Gov. Dayton opted to halt medical marijuana legalization by proposing additional research. Parents of children with epilepsy aren’t taking his decision lightly.
During a news conference on Wednesday, parents of children suffering from epilepsy in Minnesota slammed the state’s Democratic Gov. Mark Dayton’s recent proposal to table a medical marijuana legalization bill in the state until more research can be done.
HF1818, which would allow people with debilitating diseases, including epilepsy, to have legal access to marijuana has been widely supported by lawmakers and the public, but law enforcement has long opposed the bill and any kind of legalization in general, since it would be a violation of federal law.
Even before his recent proposal, Dayton had been criticized by legalization advocates in the state who argue law enforcement should not be making medical decisions for potentially millions of state residents who suffer from conditions that could be helped by the use of medical marijuana. However, given that it is an election year and Dayton needs the majority support of Minnesotans in order to stay in the governor’s mansion, the governor may have been inspired to propose a piece of legislation that would allocate more than $2 million to research the medicinal effects of the drug on children with epilepsy.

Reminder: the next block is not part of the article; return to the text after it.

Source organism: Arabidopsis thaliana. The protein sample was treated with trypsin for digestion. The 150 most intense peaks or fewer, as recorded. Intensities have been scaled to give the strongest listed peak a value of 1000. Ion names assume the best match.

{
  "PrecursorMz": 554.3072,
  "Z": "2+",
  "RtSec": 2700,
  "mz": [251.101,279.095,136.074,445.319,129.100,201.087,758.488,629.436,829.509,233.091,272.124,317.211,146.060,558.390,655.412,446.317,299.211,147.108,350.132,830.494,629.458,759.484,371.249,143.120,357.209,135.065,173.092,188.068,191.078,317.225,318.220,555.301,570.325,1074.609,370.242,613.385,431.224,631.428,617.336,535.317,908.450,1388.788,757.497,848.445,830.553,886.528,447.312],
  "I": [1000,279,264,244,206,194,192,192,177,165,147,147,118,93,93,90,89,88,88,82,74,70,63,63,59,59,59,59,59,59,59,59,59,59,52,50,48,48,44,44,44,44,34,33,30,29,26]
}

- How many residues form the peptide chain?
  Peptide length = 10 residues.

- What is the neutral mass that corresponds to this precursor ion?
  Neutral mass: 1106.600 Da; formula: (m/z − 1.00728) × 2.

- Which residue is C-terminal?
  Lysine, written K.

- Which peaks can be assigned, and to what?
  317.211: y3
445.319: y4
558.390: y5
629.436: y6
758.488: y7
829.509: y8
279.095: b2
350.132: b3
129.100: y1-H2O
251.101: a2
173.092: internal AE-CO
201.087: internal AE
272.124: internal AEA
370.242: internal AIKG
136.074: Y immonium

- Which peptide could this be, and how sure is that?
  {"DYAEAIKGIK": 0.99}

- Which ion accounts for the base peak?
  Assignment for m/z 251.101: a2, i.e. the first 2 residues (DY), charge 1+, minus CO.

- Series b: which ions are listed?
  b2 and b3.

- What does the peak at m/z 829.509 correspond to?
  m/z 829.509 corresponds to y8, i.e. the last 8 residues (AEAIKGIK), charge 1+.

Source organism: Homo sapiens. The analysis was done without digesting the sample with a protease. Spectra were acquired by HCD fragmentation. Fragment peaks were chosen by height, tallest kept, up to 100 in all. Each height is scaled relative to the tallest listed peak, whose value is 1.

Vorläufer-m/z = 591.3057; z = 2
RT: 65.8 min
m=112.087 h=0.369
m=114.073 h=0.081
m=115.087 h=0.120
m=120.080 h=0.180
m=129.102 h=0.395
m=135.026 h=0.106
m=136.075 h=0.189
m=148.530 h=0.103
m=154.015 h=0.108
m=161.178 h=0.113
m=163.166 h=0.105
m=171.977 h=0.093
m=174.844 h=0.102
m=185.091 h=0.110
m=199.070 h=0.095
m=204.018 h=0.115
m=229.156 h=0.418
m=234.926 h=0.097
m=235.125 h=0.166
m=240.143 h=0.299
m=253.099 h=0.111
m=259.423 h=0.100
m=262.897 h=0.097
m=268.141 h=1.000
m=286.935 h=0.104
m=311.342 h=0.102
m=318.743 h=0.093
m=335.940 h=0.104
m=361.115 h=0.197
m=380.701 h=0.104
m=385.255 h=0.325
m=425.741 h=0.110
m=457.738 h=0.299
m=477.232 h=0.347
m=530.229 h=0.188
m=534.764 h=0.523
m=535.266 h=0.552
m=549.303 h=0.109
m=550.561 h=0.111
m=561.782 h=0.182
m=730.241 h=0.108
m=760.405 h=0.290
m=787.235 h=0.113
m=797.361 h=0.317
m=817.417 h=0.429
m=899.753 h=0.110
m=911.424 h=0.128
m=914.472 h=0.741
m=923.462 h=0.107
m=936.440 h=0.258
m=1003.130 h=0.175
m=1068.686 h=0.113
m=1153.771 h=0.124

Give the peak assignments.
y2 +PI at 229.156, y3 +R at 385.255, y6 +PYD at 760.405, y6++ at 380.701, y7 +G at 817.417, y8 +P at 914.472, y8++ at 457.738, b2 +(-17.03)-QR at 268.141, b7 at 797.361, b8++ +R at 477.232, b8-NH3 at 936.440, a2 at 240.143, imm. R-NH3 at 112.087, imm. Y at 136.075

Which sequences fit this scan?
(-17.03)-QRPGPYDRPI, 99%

Legalization advocates, including those who personally suffer from, or have children who suffer from epilepsy, rejected Dayton’s proposal, arguing that they don’t have time to wait for research — they need access to their medicine now. They also expressed concern about what would happen to those suffering from other medical conditions that could be helped by medical marijuana.
During a radio interview on Tuesday, Dayton said those who support HF1818 and oppose his bill were potentially harming the “hundreds of kids that are suffering from epilepsy,” and said, “It’s just disappointing that people wouldn’t seize every opportunity to help other people.”
Not surprisingly, many medical marijuana advocates were not enthused about the governor’s comments. They called out Dayton for hiding behind epileptic children instead of explaining to his constituents why he was blocking the legalization legislation.